The alert test will be performed on the National Wireless Emergency Alert system next week on Thursday, Sept. 20 at 10:18 a.m., with a EAN (Emergency Action Notification) test at 10:20 a.m. But it won't be a political message or attack on one of his perceived enemies-or at least, it's not supposed to be.
The U.S. government is preparing to conduct the first nationwide test of a feature created to help the president reach the public during emergencies by sending warnings relayed through the country's largest wireless network providers to mobile phones within range.
If you can't remember this happening before-you're correct.
UCLA communications professor Tim Groeling agreed, writing via email, "broadcast-based emergency alert systems. have remained professional and impartial over decades".
You don't need to take any action for the test.
Former President Barack Obama signed a law in 2016 requiring FEMA to create a system that lets US presidents send cellphone alerts regarding public safety issues like natural disasters and "terrorism".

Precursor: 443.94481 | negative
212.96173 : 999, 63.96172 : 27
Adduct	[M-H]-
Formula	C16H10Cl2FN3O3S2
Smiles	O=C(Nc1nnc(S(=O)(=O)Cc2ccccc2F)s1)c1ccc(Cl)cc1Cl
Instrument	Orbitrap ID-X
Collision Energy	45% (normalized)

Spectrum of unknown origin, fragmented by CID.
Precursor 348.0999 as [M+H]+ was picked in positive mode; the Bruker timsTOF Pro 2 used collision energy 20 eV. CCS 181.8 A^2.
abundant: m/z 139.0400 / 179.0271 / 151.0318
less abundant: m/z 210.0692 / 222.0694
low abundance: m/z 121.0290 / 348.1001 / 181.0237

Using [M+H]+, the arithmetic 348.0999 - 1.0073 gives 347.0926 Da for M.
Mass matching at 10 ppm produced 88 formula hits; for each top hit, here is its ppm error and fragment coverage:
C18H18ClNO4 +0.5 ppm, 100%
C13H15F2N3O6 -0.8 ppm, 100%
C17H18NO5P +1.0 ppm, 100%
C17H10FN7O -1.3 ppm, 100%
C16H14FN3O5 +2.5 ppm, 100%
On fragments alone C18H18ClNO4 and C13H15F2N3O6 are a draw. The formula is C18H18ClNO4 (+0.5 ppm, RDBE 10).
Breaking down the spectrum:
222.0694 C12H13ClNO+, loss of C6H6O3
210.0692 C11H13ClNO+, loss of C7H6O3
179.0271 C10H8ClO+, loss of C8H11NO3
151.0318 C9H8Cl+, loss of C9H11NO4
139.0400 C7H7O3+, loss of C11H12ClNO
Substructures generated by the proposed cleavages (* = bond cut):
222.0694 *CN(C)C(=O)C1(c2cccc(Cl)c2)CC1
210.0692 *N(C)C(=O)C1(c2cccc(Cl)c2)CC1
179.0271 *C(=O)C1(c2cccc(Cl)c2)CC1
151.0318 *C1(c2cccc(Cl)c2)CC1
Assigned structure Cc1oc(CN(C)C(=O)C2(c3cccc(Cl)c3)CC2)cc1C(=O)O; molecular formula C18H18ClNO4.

"Users may opt of receiving alerts in the imminent threat and AMBER categories but can not opt out of receiving Presidential alerts", FEMA said. Everyone will then receive this message in English: "THIS IS A TEST of the National Wireless Emergency Alert System".
Two minutes after the WEA tests, FEMA will also test nationwide warnings of the Emergency Alert System, which is similar to the older Emergency Broadcast System and sends alerts via radio and television. "This will be the first national WEA test".
The system is also used to warn the public about risky weather, missing children, and other critical situations through alerts on cell phones.
"The test is made available to EAS participants (i.e., radio and television broadcasters, cable systems, satellite radio and television providers, and wireline video providers) and is scheduled to last approximately one minute".
If the test is postponed for some reason, the back-up date is Wednesday, Oct. 3.